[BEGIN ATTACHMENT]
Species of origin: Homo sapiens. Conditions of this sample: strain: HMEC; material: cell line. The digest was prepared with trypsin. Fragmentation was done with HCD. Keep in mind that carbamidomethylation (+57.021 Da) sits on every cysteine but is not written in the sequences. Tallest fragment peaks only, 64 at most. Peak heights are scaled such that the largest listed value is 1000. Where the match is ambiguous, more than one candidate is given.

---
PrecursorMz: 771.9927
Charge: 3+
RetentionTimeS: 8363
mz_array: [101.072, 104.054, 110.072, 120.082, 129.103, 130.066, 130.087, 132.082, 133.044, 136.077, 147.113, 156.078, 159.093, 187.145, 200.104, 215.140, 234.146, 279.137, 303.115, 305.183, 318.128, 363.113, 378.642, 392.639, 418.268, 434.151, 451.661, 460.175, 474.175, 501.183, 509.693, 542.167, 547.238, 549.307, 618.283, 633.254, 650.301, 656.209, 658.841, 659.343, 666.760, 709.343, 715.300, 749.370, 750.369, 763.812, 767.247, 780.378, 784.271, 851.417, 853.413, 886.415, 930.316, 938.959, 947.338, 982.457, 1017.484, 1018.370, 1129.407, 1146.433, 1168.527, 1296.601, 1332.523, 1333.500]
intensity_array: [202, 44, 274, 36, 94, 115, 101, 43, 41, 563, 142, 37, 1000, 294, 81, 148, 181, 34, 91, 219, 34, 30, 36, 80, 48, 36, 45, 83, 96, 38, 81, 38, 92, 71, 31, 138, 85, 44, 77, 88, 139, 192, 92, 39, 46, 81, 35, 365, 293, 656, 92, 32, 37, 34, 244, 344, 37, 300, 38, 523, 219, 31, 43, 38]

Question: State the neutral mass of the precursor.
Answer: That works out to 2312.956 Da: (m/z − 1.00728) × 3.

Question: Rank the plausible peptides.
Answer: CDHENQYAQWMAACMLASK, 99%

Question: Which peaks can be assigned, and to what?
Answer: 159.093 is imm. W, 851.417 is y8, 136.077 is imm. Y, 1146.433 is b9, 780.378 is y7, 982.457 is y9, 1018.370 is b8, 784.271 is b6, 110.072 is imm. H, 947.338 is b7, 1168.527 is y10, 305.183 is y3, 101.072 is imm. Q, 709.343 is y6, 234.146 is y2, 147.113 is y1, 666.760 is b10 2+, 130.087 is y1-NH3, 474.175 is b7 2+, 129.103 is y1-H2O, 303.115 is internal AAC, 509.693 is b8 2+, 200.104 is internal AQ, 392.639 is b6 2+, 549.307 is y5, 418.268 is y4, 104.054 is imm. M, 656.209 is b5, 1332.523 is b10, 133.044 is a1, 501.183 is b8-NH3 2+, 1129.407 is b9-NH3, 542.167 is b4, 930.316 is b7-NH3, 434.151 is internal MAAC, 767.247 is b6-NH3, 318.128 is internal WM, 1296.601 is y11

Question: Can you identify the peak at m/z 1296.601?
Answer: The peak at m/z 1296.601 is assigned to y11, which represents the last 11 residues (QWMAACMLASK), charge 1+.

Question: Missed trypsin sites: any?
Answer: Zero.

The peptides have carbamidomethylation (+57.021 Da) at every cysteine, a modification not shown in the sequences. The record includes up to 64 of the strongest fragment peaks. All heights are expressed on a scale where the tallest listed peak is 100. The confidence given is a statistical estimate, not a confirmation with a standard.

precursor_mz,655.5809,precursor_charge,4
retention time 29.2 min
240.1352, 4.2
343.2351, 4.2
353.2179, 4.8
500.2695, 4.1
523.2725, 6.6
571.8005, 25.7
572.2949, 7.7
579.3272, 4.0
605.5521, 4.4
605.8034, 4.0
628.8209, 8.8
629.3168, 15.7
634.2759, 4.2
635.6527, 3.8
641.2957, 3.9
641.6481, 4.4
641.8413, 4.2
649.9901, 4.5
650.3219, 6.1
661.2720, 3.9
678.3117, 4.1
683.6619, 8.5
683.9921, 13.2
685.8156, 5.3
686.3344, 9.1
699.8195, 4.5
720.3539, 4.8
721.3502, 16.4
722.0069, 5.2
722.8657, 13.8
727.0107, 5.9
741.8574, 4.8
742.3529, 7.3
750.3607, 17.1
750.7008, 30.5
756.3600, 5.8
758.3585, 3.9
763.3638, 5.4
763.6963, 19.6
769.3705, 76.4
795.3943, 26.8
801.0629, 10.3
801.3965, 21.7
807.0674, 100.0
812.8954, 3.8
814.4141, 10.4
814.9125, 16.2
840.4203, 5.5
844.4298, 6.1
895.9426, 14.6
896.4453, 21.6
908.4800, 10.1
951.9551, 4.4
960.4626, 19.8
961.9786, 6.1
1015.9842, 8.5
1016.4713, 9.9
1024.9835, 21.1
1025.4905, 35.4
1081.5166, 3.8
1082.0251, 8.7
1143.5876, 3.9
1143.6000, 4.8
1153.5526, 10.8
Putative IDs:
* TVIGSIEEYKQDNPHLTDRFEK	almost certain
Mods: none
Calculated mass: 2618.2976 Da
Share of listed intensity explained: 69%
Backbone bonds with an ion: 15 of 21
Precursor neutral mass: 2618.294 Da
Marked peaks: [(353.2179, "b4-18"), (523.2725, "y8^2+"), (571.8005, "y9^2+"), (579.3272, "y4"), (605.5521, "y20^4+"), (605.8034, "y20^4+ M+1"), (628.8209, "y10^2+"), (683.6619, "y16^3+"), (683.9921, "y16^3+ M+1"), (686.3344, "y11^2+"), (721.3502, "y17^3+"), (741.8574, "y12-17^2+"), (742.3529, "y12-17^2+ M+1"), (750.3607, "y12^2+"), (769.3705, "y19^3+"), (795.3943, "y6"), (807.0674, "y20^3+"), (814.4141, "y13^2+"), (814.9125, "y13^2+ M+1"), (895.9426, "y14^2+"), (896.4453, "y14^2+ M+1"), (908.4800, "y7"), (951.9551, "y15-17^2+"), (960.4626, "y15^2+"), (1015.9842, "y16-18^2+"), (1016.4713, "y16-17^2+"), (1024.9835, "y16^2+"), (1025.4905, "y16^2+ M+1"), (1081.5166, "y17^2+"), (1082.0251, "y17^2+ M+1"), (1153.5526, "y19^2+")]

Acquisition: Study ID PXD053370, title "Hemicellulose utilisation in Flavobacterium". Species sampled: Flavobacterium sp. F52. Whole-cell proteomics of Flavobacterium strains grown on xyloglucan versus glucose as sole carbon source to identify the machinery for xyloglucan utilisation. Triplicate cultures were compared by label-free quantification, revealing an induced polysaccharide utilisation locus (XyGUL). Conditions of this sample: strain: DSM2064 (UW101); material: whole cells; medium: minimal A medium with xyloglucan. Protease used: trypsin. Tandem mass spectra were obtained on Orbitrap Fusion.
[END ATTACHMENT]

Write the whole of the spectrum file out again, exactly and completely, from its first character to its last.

Species of origin: Homo sapiens. Conditions of this sample: strain: HMEC; material: cell line. The digest was prepared with trypsin. Fragmentation was done with HCD. Keep in mind that carbamidomethylation (+57.021 Da) sits on every cysteine but is not written in the sequences. Tallest fragment peaks only, 64 at most. Peak heights are scaled such that the largest listed value is 1000. Where the match is ambiguous, more than one candidate is given.

---
PrecursorMz: 771.9927
Charge: 3+
RetentionTimeS: 8363
mz_array: [101.072, 104.054, 110.072, 120.082, 129.103, 130.066, 130.087, 132.082, 133.044, 136.077, 147.113, 156.078, 159.093, 187.145, 200.104, 215.140, 234.146, 279.137, 303.115, 305.183, 318.128, 363.113, 378.642, 392.639, 418.268, 434.151, 451.661, 460.175, 474.175, 501.183, 509.693, 542.167, 547.238, 549.307, 618.283, 633.254, 650.301, 656.209, 658.841, 659.343, 666.760, 709.343, 715.300, 749.370, 750.369, 763.812, 767.247, 780.378, 784.271, 851.417, 853.413, 886.415, 930.316, 938.959, 947.338, 982.457, 1017.484, 1018.370, 1129.407, 1146.433, 1168.527, 1296.601, 1332.523, 1333.500]
intensity_array: [202, 44, 274, 36, 94, 115, 101, 43, 41, 563, 142, 37, 1000, 294, 81, 148, 181, 34, 91, 219, 34, 30, 36, 80, 48, 36, 45, 83, 96, 38, 81, 38, 92, 71, 31, 138, 85, 44, 77, 88, 139, 192, 92, 39, 46, 81, 35, 365, 293, 656, 92, 32, 37, 34, 244, 344, 37, 300, 38, 523, 219, 31, 43, 38]

Question: State the neutral mass of the precursor.
Answer: That works out to 2312.956 Da: (m/z − 1.00728) × 3.

Question: Rank the plausible peptides.
Answer: CDHENQYAQWMAACMLASK, 99%

Question: Which peaks can be assigned, and to what?
Answer: 159.093 is imm. W, 851.417 is y8, 136.077 is imm. Y, 1146.433 is b9, 780.378 is y7, 982.457 is y9, 1018.370 is b8, 784.271 is b6, 110.072 is imm. H, 947.338 is b7, 1168.527 is y10, 305.183 is y3, 101.072 is imm. Q, 709.343 is y6, 234.146 is y2, 147.113 is y1, 666.760 is b10 2+, 130.087 is y1-NH3, 474.175 is b7 2+, 129.103 is y1-H2O, 303.115 is internal AAC, 509.693 is b8 2+, 200.104 is internal AQ, 392.639 is b6 2+, 549.307 is y5, 418.268 is y4, 104.054 is imm. M, 656.209 is b5, 1332.523 is b10, 133.044 is a1, 501.183 is b8-NH3 2+, 1129.407 is b9-NH3, 542.167 is b4, 930.316 is b7-NH3, 434.151 is internal MAAC, 767.247 is b6-NH3, 318.128 is internal WM, 1296.601 is y11

Question: Can you identify the peak at m/z 1296.601?
Answer: The peak at m/z 1296.601 is assigned to y11, which represents the last 11 residues (QWMAACMLASK), charge 1+.

Question: Missed trypsin sites: any?
Answer: Zero.

The peptides have carbamidomethylation (+57.021 Da) at every cysteine, a modification not shown in the sequences. The record includes up to 64 of the strongest fragment peaks. All heights are expressed on a scale where the tallest listed peak is 100. The confidence given is a statistical estimate, not a confirmation with a standard.

precursor_mz,655.5809,precursor_charge,4
retention time 29.2 min
240.1352, 4.2
343.2351, 4.2
353.2179, 4.8
500.2695, 4.1
523.2725, 6.6
571.8005, 25.7
572.2949, 7.7
579.3272, 4.0
605.5521, 4.4
605.8034, 4.0
628.8209, 8.8
629.3168, 15.7
634.2759, 4.2
635.6527, 3.8
641.2957, 3.9
641.6481, 4.4
641.8413, 4.2
649.9901, 4.5
650.3219, 6.1
661.2720, 3.9
678.3117, 4.1
683.6619, 8.5
683.9921, 13.2
685.8156, 5.3
686.3344, 9.1
699.8195, 4.5
720.3539, 4.8
721.3502, 16.4
722.0069, 5.2
722.8657, 13.8
727.0107, 5.9
741.8574, 4.8
742.3529, 7.3
750.3607, 17.1
750.7008, 30.5
756.3600, 5.8
758.3585, 3.9
763.3638, 5.4
763.6963, 19.6
769.3705, 76.4
795.3943, 26.8
801.0629, 10.3
801.3965, 21.7
807.0674, 100.0
812.8954, 3.8
814.4141, 10.4
814.9125, 16.2
840.4203, 5.5
844.4298, 6.1
895.9426, 14.6
896.4453, 21.6
908.4800, 10.1
951.9551, 4.4
960.4626, 19.8
961.9786, 6.1
1015.9842, 8.5
1016.4713, 9.9
1024.9835, 21.1
1025.4905, 35.4
1081.5166, 3.8
1082.0251, 8.7
1143.5876, 3.9
1143.6000, 4.8
1153.5526, 10.8
Putative IDs:
* TVIGSIEEYKQDNPHLTDRFEK	almost certain
Mods: none
Calculated mass: 2618.2976 Da
Share of listed intensity explained: 69%
Backbone bonds with an ion: 15 of 21
Precursor neutral mass: 2618.294 Da
Marked peaks: [(353.2179, "b4-18"), (523.2725, "y8^2+"), (571.8005, "y9^2+"), (579.3272, "y4"), (605.5521, "y20^4+"), (605.8034, "y20^4+ M+1"), (628.8209, "y10^2+"), (683.6619, "y16^3+"), (683.9921, "y16^3+ M+1"), (686.3344, "y11^2+"), (721.3502, "y17^3+"), (741.8574, "y12-17^2+"), (742.3529, "y12-17^2+ M+1"), (750.3607, "y12^2+"), (769.3705, "y19^3+"), (795.3943, "y6"), (807.0674, "y20^3+"), (814.4141, "y13^2+"), (814.9125, "y13^2+ M+1"), (895.9426, "y14^2+"), (896.4453, "y14^2+ M+1"), (908.4800, "y7"), (951.9551, "y15-17^2+"), (960.4626, "y15^2+"), (1015.9842, "y16-18^2+"), (1016.4713, "y16-17^2+"), (1024.9835, "y16^2+"), (1025.4905, "y16^2+ M+1"), (1081.5166, "y17^2+"), (1082.0251, "y17^2+ M+1"), (1153.5526, "y19^2+")]

Acquisition: Study ID PXD053370, title "Hemicellulose utilisation in Flavobacterium". Species sampled: Flavobacterium sp. F52. Whole-cell proteomics of Flavobacterium strains grown on xyloglucan versus glucose as sole carbon source to identify the machinery for xyloglucan utilisation. Triplicate cultures were compared by label-free quantification, revealing an induced polysaccharide utilisation locus (XyGUL). Conditions of this sample: strain: DSM2064 (UW101); material: whole cells; medium: minimal A medium with xyloglucan. Protease used: trypsin. Tandem mass spectra were obtained on Orbitrap Fusion.